News you can really use: that’s the innovative plan of upstart online-trading firm Motif Investing. Based in California, the company, run by former Microsoft executive Hardeep Walia, says it is hammering out a deal with an as-yet-unnamed news organization, to which it will pay fees to drive customers to Motif’s concept-based investing platform.
Motif’s model is to let investors invest on the basis of “motifs”—ideas or themes—rather than in individual stocks. For example, an investor could choose to invest in healthcare companies that, say, benefit from Obamacare.
Using algorithms, these investment motifs can be fashioned in fairly limitless ways, similar to exchange traded funds. (Here’s a video of Walia explaining the concept on CNBC.) Motif’s plan for news organizations would link motifs to specific stories. Motif can use keywords in the story to create a a basket of stocks representing the thrust of the story. A basket of defense stocks might be embedded in an article on increased tensions in the Middle East, for example. News organizations will collect a royalty fee from Motif if an investor uses that specific motif, Walia explained to Quartz. The company already has a partnership with Investor’s Business Daily, offering an IBD top-25 stock tracking index, which investors can purchase.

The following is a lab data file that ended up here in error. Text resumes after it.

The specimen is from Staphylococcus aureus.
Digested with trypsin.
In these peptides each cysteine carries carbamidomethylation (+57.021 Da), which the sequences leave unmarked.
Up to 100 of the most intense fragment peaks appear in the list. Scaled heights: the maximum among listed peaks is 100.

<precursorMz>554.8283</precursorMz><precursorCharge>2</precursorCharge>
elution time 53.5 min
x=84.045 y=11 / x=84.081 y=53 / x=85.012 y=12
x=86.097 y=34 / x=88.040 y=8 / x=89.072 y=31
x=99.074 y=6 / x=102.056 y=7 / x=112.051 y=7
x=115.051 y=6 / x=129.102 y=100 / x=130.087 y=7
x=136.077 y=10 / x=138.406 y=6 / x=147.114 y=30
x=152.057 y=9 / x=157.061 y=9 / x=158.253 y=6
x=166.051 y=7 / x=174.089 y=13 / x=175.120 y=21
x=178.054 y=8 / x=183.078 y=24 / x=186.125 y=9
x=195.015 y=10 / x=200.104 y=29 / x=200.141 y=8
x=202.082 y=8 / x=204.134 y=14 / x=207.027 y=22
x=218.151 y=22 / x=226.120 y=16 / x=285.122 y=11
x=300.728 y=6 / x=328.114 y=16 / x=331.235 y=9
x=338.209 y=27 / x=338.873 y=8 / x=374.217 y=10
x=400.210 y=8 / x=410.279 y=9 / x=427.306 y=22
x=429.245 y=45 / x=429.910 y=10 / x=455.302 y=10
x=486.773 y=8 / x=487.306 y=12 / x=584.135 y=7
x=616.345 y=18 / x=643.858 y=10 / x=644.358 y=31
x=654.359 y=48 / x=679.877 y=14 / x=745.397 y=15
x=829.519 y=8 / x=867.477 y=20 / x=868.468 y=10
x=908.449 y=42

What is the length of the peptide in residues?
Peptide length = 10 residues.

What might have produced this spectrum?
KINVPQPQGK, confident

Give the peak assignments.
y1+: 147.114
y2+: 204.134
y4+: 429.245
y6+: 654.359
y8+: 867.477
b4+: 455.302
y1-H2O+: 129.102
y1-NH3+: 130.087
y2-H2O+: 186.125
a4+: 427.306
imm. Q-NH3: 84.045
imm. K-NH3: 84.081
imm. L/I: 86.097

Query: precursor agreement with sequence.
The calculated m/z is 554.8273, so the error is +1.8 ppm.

Walia said he viewed the idea as a way struggling news organizations could generate revenue. “Imagine you’re reading a news article on an oil spill, on a web site or iPad, it might have an ‘invest-this’ button, where you can just pull up the [investing] motif,” he said.
The idea is not without its critics. Paul Argenti, a professor at Dartmouth College’s Tuck School of Business, told Quartz Motif’s planned arrangement with a news organization seems like an inherent conflict of interest. “What’s to prevent the news organization from being more biased in producing the story in order to make more money?” Argenti asked. Walia counters that linking Motifs investing tabs to stories should be no different from the arrangements media companies strike with advertisers; in most major news organizations, the business side and the editorial side maintain a separation to avoid advertisers influencing journalists.
Walia said some bloggers and news organizations already informally link to Motif investing themes on certain stories. For instance, a USA Today story on the Heartbleed computer virus included a link to a Motif portfolio of cyber-security stocks:
Motif already offers a royalty program promising bloggers $1 per trade on motifs their readers use. But with large news organizations, the payments are likely to be bigger and more structured.
Motif has attracted investment from Wall Street heavyweights JP Morgan Chase and Goldman Sachs, and will shortly add more firepower to its board with the appointment of Kelly Coffey, deputy CEO of JPMorgan’s private bank, as well as naming a new CFO, Shane Mulron, formerly CFO at online broker E-Trade. Former eBay consumer marketing official Andrea Lodzieski also has been hired as a marketing executive.